More than any other exercise, pranayama can improve the supply of oxygen in the blood. The reason for this lies not only in the fact that during the practice of pranayama, the individual absorbs large quantity of oxygen, but also aids proper functioning of the respiratory system. Once the respiratory system is disciplined by regular pranayama, it remains functioning at the same optimal level throughout the day.
During the practice of pranayama like Ujjaiyi, Kapaalbhati, and Bhastrika, vibrations are created, that spread to almost all the tissues and every cell of the body including arteries, veins and capillaries. The heart being the main organ of the circulatory system, it becomes stronger. The muscles around the heart gets toned and will function in the best possible manner.
Nervous and endocrine system:
During pranayama, especially Bhastrika, the circulation becomes very rapid and quality of blood is very high (rich in oxygen). This good quality blood reaches the endocrine gland, keeping them in good working order. It also reaches cervical nerves, the network of nerves around the spinal cord and the sympathetic nerve. The deep abdominal breathing and practices like Jalandhar bandha, strengthens the spinal cord .Although, the nervous system is in complete working order, and if the secretion of endocrine glands are insufficient then the force of the nervous impulses will be less. The body will be sluggish and cannot carry out physical activity properly - will have poor metabolism and hormonal imbalance.
So, pranayama is the main exercise, which helps in maintaining all internal systems of our body in perfect working condition and thus maintaining equilibrium.
There are four aspects of pranayama.
3) Internal breath retention
4) External breath retention.
The different practices of pranayama involve various techniques, which utilise these four aspects of breathing. For beginners, more emphasis should be given on the first two aspects - inhalation and exhalation - and then slowly they can master the latter two aspects.
We will talk about do's and don'ts of pranayama in the next blog. Until then breathe deeply to recharge your body.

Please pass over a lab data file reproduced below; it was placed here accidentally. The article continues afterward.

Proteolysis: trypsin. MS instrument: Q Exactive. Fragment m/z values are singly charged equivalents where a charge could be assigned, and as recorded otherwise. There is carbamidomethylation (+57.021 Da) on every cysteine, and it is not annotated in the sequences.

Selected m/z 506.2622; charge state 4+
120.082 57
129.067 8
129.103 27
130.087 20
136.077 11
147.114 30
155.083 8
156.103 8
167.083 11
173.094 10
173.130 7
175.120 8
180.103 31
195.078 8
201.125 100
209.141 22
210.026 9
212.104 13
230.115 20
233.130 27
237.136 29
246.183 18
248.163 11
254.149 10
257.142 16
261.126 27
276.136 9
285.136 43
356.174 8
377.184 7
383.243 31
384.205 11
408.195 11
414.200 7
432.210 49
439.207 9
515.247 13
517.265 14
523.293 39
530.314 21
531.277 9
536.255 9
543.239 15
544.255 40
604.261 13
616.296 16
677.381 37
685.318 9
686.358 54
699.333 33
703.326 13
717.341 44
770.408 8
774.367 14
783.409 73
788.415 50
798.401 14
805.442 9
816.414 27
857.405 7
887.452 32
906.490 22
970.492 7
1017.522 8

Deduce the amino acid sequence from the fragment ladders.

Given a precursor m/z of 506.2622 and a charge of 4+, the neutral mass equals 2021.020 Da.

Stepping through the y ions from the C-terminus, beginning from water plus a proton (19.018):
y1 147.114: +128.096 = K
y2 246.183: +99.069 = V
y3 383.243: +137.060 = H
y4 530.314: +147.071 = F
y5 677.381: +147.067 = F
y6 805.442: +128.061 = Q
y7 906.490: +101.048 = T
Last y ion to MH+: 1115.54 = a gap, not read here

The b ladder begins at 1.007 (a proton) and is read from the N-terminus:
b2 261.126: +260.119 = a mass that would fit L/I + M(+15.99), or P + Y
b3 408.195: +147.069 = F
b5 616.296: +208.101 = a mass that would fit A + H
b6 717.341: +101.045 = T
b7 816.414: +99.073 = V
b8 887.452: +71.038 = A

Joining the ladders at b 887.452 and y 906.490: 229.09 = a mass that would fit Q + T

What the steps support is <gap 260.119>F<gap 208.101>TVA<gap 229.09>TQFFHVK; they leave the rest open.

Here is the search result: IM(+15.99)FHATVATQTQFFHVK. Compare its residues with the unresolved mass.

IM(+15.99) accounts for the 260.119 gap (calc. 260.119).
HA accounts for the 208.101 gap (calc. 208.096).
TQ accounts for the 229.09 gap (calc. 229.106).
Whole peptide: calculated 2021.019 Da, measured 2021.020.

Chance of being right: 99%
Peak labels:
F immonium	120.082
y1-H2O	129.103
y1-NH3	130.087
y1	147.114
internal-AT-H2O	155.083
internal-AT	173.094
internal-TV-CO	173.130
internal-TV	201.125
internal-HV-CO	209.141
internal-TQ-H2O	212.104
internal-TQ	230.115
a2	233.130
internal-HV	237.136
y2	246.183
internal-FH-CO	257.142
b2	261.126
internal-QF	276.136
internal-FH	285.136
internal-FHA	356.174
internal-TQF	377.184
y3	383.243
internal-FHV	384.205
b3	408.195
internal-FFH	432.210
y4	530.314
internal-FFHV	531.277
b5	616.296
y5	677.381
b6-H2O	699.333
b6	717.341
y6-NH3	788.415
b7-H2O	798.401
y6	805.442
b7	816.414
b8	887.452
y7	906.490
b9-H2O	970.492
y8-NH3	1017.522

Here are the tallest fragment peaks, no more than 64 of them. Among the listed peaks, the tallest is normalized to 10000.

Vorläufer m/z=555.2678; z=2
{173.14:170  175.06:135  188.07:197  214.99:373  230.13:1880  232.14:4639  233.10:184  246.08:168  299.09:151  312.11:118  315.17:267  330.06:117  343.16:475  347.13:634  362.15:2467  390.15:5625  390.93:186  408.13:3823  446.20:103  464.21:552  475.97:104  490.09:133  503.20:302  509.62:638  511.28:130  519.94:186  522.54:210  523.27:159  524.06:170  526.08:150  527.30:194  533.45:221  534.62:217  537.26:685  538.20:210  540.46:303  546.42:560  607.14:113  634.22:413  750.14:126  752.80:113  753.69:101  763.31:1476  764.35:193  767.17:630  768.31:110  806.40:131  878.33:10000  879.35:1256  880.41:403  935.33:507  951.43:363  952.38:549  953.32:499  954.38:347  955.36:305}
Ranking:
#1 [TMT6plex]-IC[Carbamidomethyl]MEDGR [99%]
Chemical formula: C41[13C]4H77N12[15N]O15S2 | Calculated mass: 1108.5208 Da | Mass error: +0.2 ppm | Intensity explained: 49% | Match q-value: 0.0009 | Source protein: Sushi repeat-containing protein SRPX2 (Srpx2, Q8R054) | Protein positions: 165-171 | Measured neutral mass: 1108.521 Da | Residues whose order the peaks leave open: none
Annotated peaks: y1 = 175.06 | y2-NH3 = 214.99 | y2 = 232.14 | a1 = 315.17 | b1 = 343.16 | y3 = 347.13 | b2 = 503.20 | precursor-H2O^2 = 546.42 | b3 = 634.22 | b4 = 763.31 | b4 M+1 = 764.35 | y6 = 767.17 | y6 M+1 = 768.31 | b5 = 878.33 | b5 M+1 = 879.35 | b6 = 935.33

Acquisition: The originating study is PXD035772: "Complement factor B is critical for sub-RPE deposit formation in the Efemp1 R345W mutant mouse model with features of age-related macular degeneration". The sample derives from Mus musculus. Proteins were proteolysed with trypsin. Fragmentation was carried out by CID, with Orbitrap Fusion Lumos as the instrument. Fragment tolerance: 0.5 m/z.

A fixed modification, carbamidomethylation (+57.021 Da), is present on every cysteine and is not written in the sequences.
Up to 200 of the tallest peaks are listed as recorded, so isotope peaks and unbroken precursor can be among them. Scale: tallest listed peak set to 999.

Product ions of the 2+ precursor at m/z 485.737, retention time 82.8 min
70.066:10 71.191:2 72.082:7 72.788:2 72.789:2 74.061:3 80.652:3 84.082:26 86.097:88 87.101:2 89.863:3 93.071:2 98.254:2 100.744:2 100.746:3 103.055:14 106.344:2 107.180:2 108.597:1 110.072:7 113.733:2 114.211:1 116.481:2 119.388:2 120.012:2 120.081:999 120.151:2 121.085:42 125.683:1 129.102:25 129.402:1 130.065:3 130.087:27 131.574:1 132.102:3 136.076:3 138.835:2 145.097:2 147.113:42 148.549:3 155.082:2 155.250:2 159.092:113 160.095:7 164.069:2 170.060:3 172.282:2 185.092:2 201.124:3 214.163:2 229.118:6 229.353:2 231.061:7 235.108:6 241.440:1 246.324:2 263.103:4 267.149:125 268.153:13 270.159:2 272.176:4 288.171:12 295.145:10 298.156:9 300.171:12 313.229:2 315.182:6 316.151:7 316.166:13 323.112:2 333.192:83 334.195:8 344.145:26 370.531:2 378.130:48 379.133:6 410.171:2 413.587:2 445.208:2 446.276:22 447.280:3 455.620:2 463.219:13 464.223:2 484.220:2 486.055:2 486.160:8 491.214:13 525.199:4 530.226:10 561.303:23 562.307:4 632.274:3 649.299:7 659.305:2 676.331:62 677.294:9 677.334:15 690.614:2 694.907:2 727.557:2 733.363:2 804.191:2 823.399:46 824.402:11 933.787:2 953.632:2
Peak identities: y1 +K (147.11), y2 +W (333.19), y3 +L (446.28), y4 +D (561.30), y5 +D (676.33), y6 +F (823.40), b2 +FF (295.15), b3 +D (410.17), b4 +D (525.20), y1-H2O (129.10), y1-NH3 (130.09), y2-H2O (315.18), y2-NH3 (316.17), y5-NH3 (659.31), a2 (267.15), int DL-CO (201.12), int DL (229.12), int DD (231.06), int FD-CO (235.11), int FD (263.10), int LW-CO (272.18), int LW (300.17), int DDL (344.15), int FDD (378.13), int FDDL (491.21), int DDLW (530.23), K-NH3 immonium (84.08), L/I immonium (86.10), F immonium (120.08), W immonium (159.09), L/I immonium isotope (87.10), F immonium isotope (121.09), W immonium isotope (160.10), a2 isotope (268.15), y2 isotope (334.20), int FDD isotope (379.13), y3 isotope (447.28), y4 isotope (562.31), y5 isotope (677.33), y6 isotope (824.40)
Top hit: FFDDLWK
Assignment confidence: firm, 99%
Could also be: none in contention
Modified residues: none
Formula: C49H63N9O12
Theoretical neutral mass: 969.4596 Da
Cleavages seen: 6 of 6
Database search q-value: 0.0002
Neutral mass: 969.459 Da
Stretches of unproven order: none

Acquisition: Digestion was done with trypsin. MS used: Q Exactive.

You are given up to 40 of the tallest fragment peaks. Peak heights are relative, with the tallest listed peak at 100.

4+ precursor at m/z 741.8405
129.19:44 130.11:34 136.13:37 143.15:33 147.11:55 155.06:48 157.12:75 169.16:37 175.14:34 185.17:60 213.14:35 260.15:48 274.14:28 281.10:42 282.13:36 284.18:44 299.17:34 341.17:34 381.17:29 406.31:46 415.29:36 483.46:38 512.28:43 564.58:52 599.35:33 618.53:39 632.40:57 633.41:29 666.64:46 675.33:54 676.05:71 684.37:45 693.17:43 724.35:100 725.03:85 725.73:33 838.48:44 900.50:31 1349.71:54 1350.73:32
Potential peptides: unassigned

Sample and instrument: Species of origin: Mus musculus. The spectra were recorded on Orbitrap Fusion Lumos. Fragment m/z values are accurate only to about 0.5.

Editor's Note: The blogger is a homeopath, lifelong vegetarian and high level yoga practitioner.
The Full Lotus Pose or Padmasana
How to do the pose:
The Lotus Pose is a classic pose for meditation and pranayama.
Sit on the floor with your back straight
Take your right foot in your hands, and slowly place it on your left thigh as close to the hip as you can. Help align your heel with your hand.
Then take your left foot in your hands, and slowly place it on your right thigh as close to the hip as you can. Again help align the heel, will ensuring the knee stays down. Do the pose slowly and do not force any aspect of the posture.
Slowly lengthen your spine, open up your chest and look straight.
Calm your mind.
Then extend your arms and place your hands on your knees with your fingers in Gyan Mudra or the Knowledge Pose.
Let your wrists rests on the kneecap and the palm faces upwards.
Form a circle by bringing your index finger and thumb together. Keep the other three fingers extended
Opens up your hips.
Increases flexibility in the ankles and knees.
Strengthens your legs.
Gyan Mudra helps with increased mental awareness, peace of mind, creativity and focus.
If you have knee or hip problems, please consult a qualified yoga practitioner and your doctor before practicing the pose.
Dr Rupal MerchantSpecial to Gulf News